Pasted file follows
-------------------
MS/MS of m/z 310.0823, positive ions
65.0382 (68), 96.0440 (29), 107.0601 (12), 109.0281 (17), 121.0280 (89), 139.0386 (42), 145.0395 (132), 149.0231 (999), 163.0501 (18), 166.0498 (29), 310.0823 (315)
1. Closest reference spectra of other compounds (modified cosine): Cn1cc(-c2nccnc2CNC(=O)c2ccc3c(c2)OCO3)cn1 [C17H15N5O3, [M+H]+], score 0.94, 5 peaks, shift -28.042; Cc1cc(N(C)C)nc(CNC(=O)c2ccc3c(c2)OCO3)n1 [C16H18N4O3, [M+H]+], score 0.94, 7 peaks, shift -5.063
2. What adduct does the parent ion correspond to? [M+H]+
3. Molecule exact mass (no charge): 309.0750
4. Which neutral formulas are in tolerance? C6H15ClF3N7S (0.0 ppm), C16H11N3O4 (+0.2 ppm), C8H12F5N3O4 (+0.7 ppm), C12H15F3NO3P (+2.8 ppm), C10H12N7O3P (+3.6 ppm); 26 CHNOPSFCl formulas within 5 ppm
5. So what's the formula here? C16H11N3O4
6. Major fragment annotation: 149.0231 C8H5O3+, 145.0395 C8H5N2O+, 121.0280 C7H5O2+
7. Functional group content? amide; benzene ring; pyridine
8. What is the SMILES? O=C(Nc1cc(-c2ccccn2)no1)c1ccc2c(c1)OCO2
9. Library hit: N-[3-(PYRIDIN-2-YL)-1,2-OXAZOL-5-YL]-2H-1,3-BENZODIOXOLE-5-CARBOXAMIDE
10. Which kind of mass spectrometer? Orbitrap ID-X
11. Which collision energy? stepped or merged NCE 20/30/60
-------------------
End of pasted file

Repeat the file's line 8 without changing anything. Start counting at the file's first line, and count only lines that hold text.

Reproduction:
6. Major fragment annotation: 149.0231 C8H5O3+, 145.0395 C8H5N2O+, 121.0280 C7H5O2+